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Our Fullest Potential!

Updated: Mar 7, 2021

The Artist's Garden at Giverny, Claude Monet

It was Super Bowl Sunday just about two weeks ago when I was talking to my brothers trying to grasp even the least bit of understanding that would make the activity of watching it more interesting. Truth is, I was only really there for the halftime show, hehe. During our back and forth of questioning and answering, however, something really interesting came up. At this moment, I pointed at one of the players and asked how old he was. “Forty, fifty?” I asked. Immediately both of them turned to look at me, mouths to the floor in shock. “No Connie,” they said, “Football players always retire around the age of thirty-five.”

I was absolutely surprised. Only thirty-five? All of those hours of work, training, passion just to have it all be taken away at just thirty-five years old. This realization left me feeling absolutely puzzled and as the day went on I became anxious wondering how my passion fell into play with this idea. I thought about careers along the lines of modeling, acting, singing, dancing, even math and science and I was able to find a common ground for all of them. Each of them--to a certain extent--is limited depending on age. For instance, a model depends on her youthful looks and physical appearance to continue pursuing the career that she desires. Same with many actors and actresses--yet their talent is a big component for their fame, their looks are always on the line too. Once an actor’s looks fade away, oftentimes so does their time to shine on the spotlight and they are “not worth watching” anymore similar to an athlete whose physical capabilities have diminished with age.

So I wonder, as artists, when is it that we are capable of achieving our greatest potential? Do we improve as we develop our skills and grow wise with age or does our talent rely on the contemporary and innovative perspective of our youthful minds?

As artists, our faces are not so much the image of our brand but rather it is our paintings that speak for their own. On one hand, artists like George Seurat who died at only 31, Van Gogh at 37, Egon Shiele at 28 or Keith Haring at 32 hit the peak of their careers at a very young age. That means that they did not necessarily need to have the wise brain of an older person to become the legends that they are today. But then you have artists like Claude Monet, who lived a long life of 86 years in length and created some of his most well-known paintings during the last few years of his life. By that time he had already had a long and successful career but it wasn’t until he retired to his gardens on Giverny that he began obsessed with painting his gardens that became some of his most iconic pieces. Some examples of these pieces are “The Water Lily Pond” of 1899 or “The Artists Garden at Giverny” of 1900. Actually, towards the end of his life, Monet began to develop failing eyesight which actually made for great effects on his art. That’s when he began to focus on the visible world in a totally different way than he had during the previous decades of his life.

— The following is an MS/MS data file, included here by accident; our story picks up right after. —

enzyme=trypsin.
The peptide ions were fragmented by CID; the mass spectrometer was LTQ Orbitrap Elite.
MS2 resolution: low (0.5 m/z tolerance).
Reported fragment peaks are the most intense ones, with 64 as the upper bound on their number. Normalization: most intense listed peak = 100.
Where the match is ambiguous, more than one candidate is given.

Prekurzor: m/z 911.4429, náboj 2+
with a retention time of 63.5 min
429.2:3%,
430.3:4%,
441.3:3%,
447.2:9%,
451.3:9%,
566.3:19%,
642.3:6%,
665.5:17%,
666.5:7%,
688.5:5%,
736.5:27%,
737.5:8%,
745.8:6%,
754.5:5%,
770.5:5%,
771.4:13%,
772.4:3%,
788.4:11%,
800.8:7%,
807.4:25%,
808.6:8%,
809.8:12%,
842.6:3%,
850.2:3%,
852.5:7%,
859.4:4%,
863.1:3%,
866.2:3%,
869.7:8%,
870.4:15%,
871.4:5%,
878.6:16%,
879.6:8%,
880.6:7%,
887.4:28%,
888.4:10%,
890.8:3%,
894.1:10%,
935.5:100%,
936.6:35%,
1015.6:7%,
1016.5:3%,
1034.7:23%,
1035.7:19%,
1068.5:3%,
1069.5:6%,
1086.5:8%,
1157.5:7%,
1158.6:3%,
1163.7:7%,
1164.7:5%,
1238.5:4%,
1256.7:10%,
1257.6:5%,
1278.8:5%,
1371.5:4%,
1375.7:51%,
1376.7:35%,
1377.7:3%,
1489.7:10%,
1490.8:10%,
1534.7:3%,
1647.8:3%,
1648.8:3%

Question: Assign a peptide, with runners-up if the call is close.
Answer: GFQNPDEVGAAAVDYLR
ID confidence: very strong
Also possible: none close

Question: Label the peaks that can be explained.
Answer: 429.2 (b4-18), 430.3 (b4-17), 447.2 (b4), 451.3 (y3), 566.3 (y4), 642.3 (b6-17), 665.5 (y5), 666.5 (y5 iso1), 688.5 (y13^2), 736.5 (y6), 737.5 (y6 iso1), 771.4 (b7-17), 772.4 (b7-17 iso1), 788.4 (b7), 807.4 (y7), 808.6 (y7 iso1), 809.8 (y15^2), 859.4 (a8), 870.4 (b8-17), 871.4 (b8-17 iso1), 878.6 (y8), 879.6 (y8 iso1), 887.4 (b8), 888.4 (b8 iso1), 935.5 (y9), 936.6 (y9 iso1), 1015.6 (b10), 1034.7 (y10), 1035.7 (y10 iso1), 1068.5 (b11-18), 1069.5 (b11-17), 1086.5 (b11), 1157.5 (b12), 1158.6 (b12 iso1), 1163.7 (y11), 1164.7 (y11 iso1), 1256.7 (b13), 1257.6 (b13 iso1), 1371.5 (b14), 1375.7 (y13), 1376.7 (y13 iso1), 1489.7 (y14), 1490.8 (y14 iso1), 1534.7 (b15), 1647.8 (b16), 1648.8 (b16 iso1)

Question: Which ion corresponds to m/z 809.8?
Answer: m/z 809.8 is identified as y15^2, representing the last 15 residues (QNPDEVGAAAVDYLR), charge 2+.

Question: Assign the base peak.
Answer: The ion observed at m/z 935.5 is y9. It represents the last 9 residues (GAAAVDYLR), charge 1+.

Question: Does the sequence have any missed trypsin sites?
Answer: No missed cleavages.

So yes, young artists are commonly seen as more vulnerable, sensible, brilliant and innovative, but truth is, there really isn't any reason as to why artists can’t grow with age. I believe that our passion as artists differs from most other careers. This is because in art, there is a sense of style, talent, and vision that can allow us to become very well-known and talented at a young age. At the same time, however, art is a field where age comes as an advantage. This is because there is a unique understanding of the world that only comes with age and maturity. Age allows for a progression of skill and allows us to grasp a better understanding of the world surrounding us so that we can move on to captivate it in the ideas that we illustrate. You could even say that nothing can stop us artists, as we use both our youth and our aging as an advantage towards reaching our fullest potential.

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Kathleen Reilly
Kathleen Reilly
Feb 22, 2021

Such a lovely perspective on life's experiences, especially of the perspective shift on aging. Makes me miss my buddy from the last 1918 class with Mr. ???can't remember his first name Siegel. Are you in touch with him? Is he okay through this slow motion, hazard filed life of pandemicism?

And how are you? The boys? Is this a creative insprining time for you?

Kathie Reilly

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